A three-day meeting to track progress at improving quality of care to advance maternal, newborn and child health in line with achieving Universal Health Coverage (UHC) goals opened in Accra yesterday.
Under the auspices of the World Health Organisation (WHO), the meeting involved representatives from 10 countries under the Network for Improving Quality of Care for Maternal, Newborn and Child Health (NIQMNCH).
Formed in 2017, the Network, which Ghana is a member, had the vision to halve the number of maternal, newborn deaths and stillbirths by 2022 while improving the experience of quality care for pregnant women, mothers and their babies.
Opening the meeting, the Minister of Health, Kwaku Agyeman-Manu, in an address, indicated that although Ghana had not been able to meet the target to reduce its maternal mortality rate (MMR) by half, significant progress had been made on maternal and newborn health indicators in the last five years.
He mentioned an increase in antenatal care from 96 to 98 per cent, births in health facilities from 55 to 79 per cent, births attended to by skilled providers from 55 to 79 per cent and a reduction in neonatal and infant mortality from 29 to 25 and 50 to 37 respectively per 1000 live births recorded in the country.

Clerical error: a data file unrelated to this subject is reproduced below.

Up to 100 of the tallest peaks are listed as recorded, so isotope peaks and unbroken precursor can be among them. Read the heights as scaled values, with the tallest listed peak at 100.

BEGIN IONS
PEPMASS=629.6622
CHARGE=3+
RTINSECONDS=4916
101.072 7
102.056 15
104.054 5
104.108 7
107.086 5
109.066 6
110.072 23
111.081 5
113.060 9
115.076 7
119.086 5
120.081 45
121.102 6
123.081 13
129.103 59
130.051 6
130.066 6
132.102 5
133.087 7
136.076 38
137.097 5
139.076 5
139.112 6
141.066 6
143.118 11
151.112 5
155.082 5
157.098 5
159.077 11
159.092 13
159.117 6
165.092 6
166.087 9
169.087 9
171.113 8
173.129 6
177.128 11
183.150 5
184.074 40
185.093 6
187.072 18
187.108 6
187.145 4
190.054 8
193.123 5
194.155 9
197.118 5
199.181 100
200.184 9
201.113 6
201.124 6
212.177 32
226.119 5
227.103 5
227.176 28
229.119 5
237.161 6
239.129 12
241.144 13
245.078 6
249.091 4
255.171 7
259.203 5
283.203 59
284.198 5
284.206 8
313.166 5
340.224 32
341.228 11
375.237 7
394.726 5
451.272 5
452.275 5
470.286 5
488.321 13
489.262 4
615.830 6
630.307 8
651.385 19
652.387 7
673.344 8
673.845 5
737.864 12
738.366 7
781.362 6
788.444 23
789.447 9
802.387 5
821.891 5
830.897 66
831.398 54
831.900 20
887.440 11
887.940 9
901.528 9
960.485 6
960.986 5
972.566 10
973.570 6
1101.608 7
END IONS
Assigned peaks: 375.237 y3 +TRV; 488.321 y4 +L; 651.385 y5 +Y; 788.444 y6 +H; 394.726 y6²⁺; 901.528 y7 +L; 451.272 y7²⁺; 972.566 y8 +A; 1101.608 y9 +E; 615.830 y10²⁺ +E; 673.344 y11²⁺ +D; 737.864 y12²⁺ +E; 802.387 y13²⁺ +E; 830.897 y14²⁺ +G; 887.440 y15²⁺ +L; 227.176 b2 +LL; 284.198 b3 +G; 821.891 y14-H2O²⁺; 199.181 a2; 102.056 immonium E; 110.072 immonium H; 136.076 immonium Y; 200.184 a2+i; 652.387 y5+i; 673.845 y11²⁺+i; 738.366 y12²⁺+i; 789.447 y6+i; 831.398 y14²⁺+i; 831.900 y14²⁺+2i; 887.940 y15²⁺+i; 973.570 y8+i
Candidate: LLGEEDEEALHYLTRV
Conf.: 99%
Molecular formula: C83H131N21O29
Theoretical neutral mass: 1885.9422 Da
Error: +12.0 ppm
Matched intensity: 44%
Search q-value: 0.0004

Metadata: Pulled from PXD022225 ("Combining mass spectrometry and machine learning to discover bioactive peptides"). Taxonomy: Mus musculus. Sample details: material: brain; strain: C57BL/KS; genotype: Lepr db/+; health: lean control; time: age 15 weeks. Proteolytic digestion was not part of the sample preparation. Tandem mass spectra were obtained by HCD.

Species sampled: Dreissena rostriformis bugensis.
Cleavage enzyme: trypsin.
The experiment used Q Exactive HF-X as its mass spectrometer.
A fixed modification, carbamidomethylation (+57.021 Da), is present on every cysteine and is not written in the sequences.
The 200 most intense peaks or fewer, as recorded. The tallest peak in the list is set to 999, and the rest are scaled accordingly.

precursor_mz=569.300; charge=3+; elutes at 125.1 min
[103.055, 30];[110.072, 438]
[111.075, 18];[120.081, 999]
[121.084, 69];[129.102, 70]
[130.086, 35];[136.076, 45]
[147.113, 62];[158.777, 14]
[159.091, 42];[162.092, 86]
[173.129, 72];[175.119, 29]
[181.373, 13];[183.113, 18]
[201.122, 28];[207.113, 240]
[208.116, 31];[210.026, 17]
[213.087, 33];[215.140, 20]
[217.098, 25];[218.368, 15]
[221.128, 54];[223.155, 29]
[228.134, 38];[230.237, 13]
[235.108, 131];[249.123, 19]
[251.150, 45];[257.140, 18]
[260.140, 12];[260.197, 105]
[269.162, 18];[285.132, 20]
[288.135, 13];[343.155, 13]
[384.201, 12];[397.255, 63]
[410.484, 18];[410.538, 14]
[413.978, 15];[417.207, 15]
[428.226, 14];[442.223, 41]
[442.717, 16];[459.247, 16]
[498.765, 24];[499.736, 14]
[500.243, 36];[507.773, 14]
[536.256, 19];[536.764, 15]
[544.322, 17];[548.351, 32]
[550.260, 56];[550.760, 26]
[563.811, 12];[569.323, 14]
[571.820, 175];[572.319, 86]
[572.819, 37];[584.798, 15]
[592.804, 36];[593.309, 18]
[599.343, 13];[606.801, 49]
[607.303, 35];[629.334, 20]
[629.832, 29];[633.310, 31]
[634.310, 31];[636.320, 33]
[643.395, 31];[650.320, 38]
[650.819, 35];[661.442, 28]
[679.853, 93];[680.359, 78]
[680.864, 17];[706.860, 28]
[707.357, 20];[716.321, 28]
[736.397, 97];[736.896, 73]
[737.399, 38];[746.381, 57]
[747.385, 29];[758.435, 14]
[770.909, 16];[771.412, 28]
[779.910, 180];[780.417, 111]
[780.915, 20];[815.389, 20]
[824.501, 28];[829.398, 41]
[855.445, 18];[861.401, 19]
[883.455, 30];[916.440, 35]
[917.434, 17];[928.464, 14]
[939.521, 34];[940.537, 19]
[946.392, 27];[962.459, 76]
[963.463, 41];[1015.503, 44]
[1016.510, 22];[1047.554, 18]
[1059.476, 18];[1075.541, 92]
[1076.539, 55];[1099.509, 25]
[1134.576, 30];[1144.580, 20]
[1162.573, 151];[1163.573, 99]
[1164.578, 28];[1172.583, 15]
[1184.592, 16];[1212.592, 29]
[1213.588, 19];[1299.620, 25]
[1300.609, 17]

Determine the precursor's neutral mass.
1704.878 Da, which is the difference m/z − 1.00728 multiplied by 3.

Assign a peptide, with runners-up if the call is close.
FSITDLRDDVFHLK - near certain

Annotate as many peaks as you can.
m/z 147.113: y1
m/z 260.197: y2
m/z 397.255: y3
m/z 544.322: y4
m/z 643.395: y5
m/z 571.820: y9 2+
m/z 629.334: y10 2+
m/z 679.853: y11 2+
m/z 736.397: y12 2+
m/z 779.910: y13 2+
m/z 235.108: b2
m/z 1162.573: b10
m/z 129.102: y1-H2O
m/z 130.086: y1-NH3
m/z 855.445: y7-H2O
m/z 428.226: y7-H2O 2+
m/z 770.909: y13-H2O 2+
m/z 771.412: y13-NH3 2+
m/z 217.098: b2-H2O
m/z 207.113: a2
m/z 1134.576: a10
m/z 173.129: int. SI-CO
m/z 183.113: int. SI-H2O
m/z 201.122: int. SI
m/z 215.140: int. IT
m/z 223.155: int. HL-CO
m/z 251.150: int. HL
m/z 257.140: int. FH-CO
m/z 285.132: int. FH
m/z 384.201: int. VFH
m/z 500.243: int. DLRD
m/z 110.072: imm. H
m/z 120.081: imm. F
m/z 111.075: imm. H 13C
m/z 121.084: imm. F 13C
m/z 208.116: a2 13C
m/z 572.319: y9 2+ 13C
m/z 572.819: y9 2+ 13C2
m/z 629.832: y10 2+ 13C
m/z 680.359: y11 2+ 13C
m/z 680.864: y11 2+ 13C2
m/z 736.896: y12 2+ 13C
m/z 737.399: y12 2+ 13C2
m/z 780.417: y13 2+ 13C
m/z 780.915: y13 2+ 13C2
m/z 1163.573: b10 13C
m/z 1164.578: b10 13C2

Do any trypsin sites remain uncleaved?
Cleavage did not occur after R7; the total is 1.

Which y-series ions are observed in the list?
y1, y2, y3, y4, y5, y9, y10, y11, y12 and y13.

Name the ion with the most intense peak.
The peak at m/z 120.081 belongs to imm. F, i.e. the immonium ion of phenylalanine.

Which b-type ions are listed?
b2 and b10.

Nonetheless, the Health Minister said the current MMR of 319 per 100,000 live births, remained a challenge and was still way above the WHO target to reduce maternal mortalities to less than 70 per every 100,000 live births.
“Most of these deaths we record are preventable and about 65 per cent of them are attributable to four causes; postpartum haemorrhage, hypertensive disorders, abortion and sepsis,” he noted.
Mr Agyeman-Manu said the meeting was crucial to review individual country’s efforts and improve knowledge sharing in maternal and child health interventions towards further reducing maternal and neonatal mortalities.
He expressed the government’s commitment to the objectives of the Network through the implementation of various quality care policies and initiatives to ensure that “every woman, every child, every family everywhere receives quality care throughout the continuum of care and ultimately end preventable morbidities and mortalities.”
The Acting WHO Assistant Director-General, Anshu Banerjee, noted that being able to provide quality care for women, children and adolescents, was an issue of equity and that government must work to ensure that resources were equally distributed across all levels of the healthcare delivery system.
“We need to strengthen and resource the healthcare system to provide quality service to the last mile. Quality of care must be integrated and implemented fully across all levels because we cannot achieve UHC without quality care,” he stated.
The Director-General of the Ghana Health Service, Dr Patrick Kuma-Aboagye, said lessons learnt over the five years of implementing quality of care interventions would help address prevailing bottlenecks moving forward and improve maternal and child health.
“The implementation has provided a platform for scale up of quality interventions in other aspects of healthcare. Learnings from the network has offered the opportunity to provide direction to emerging quality of care initiatives by partners and Ghana will implement recommendations from the country review within our country context to strengthen quality of care,” he stated.